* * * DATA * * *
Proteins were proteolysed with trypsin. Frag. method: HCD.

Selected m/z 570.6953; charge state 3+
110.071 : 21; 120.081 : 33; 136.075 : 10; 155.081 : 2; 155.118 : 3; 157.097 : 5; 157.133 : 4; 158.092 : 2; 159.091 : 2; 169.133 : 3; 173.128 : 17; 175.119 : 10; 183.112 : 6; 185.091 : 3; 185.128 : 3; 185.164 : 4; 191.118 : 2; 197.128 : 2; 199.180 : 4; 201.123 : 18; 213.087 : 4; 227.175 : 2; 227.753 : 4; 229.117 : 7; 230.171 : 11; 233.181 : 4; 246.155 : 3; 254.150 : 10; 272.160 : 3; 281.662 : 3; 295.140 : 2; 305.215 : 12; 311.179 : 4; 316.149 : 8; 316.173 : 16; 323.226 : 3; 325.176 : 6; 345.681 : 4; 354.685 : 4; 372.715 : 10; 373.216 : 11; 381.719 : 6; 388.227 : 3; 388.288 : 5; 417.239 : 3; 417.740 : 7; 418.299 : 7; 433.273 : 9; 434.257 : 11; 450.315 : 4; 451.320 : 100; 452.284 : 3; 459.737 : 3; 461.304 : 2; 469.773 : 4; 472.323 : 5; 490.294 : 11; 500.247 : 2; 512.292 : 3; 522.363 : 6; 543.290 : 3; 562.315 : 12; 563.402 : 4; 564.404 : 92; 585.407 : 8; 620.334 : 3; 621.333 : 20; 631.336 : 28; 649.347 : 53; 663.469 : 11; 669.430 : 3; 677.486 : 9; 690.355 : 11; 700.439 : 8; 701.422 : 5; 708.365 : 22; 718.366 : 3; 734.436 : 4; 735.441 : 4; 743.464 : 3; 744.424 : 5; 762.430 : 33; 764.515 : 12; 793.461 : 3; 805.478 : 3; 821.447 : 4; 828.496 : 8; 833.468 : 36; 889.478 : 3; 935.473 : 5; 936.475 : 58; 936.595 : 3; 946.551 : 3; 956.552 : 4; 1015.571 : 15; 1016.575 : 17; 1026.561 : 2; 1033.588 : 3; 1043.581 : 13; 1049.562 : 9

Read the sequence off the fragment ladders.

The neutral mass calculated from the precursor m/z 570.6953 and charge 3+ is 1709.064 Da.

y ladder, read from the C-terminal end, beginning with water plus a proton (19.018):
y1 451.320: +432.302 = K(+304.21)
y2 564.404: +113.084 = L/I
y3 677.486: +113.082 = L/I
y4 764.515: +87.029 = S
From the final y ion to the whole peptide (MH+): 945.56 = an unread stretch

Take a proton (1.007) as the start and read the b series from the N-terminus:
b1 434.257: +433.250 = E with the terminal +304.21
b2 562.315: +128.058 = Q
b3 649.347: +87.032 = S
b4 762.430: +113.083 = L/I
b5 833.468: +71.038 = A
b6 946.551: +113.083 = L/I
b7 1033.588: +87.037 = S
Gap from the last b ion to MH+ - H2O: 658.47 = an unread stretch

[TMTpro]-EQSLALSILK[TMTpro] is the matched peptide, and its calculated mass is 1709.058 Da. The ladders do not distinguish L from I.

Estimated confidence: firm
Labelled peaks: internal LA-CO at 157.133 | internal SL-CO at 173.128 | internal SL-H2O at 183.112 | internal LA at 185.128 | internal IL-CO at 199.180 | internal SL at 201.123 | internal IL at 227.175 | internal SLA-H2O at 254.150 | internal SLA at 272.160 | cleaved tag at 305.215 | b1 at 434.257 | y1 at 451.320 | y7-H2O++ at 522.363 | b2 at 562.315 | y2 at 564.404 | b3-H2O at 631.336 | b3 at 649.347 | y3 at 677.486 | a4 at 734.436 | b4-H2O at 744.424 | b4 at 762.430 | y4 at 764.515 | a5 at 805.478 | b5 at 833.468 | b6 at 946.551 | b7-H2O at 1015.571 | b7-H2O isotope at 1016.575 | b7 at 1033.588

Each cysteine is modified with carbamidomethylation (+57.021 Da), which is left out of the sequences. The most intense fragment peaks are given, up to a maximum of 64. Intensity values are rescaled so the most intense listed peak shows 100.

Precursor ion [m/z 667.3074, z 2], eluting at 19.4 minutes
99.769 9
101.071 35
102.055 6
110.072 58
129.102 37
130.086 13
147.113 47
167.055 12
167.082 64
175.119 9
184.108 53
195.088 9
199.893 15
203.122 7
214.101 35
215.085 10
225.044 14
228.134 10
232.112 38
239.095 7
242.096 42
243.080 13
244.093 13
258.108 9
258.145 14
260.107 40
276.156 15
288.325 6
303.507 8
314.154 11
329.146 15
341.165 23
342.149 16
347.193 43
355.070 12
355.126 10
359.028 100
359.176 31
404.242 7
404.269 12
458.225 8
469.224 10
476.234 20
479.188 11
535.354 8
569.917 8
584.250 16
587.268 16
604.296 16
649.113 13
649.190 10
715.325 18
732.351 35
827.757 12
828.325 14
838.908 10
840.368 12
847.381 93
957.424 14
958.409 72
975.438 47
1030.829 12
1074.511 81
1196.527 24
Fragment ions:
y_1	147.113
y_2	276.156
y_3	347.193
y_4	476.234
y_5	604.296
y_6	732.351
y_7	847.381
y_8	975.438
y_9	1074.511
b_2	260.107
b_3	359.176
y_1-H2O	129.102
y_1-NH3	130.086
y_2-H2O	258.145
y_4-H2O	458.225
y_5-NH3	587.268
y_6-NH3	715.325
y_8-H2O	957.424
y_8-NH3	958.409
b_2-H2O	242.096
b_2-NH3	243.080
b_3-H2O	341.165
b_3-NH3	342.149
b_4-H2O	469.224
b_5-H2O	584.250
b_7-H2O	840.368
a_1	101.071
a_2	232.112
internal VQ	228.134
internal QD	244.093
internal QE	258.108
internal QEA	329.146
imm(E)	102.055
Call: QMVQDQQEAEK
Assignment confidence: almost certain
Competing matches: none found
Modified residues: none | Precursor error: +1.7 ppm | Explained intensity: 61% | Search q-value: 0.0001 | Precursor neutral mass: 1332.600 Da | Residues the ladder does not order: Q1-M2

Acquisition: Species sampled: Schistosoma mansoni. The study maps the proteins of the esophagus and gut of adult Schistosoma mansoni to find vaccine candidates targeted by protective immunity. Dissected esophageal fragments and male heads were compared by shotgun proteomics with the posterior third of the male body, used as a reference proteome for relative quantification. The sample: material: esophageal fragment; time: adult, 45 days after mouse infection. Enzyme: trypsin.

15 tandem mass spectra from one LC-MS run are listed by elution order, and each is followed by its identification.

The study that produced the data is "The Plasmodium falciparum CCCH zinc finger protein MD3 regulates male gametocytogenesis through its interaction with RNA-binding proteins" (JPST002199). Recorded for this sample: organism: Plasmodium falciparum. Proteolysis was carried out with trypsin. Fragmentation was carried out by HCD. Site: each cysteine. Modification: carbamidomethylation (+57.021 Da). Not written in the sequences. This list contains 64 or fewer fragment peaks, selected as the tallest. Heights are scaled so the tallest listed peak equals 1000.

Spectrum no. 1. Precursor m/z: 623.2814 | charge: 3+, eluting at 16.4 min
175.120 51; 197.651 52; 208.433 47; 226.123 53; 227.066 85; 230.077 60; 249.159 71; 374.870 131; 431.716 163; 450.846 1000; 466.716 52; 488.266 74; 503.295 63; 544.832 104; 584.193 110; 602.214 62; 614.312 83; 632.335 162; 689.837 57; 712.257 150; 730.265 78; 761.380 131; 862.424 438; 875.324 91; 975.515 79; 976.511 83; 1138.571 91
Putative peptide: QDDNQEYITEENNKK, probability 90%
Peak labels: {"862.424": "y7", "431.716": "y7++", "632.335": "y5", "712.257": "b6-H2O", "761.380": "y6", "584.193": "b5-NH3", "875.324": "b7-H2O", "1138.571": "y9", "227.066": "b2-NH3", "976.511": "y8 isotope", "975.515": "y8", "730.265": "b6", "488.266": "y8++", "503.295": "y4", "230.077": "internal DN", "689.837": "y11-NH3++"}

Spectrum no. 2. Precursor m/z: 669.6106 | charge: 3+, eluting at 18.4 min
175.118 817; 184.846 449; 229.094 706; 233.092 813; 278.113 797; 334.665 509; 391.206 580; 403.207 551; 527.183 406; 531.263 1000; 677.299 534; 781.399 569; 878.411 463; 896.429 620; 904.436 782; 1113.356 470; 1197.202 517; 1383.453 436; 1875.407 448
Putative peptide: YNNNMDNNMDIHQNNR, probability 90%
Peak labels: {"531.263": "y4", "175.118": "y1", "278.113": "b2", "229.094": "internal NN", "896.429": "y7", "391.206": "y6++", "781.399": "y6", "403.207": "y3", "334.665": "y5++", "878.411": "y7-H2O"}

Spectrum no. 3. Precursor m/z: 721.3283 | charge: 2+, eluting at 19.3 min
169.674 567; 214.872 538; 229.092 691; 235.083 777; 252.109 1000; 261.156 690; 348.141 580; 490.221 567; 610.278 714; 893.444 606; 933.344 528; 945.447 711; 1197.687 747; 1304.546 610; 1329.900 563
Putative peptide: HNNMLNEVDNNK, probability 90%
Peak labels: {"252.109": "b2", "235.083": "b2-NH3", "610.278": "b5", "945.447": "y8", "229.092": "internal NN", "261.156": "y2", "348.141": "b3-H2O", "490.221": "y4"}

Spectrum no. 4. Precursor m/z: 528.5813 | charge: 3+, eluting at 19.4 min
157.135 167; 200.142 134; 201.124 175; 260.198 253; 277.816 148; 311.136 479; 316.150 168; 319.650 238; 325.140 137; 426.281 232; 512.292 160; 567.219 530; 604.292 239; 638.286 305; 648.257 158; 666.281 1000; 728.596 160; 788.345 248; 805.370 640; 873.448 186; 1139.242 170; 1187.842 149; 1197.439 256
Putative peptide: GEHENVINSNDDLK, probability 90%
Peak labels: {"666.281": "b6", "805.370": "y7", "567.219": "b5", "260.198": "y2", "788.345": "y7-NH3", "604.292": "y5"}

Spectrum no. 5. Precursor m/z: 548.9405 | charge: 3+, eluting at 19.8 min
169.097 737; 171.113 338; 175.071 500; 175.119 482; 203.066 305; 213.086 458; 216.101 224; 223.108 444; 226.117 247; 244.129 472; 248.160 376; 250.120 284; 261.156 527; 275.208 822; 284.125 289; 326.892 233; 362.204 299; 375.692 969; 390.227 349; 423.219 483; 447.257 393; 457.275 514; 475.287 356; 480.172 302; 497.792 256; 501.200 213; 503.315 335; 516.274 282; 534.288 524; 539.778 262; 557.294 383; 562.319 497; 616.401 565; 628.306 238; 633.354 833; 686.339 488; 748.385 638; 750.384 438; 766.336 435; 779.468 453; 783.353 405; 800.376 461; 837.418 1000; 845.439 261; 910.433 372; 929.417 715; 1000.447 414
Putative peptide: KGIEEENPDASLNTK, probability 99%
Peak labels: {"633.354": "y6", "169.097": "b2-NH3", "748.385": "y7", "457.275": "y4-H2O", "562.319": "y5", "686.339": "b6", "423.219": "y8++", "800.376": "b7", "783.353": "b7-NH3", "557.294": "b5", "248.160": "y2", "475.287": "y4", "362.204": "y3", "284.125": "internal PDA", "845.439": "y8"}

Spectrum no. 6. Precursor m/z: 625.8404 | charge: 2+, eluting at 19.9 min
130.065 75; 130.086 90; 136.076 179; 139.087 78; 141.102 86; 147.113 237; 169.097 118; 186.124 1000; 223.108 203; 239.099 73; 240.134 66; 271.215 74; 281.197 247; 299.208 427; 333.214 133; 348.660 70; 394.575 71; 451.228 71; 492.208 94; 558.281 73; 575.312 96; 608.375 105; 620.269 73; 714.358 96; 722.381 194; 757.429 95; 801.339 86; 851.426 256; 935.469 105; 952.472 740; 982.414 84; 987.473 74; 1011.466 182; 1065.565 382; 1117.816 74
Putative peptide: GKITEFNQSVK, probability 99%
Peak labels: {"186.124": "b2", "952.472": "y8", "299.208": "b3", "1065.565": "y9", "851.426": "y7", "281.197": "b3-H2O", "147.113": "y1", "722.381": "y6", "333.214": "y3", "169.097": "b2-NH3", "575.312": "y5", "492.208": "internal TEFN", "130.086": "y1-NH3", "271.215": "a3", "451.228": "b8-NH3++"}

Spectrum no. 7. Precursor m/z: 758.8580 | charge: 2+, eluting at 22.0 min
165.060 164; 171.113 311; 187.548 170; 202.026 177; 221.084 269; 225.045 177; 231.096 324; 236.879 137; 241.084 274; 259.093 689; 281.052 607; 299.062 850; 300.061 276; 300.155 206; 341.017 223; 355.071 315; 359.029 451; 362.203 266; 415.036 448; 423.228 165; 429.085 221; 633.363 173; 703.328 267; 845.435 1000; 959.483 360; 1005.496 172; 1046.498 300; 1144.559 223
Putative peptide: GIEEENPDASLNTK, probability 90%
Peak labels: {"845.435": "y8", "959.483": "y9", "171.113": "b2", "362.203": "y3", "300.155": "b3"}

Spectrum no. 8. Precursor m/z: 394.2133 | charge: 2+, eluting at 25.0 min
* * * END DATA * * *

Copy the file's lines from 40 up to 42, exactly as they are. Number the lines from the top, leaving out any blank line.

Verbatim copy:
214.101 35
215.085 10
225.044 14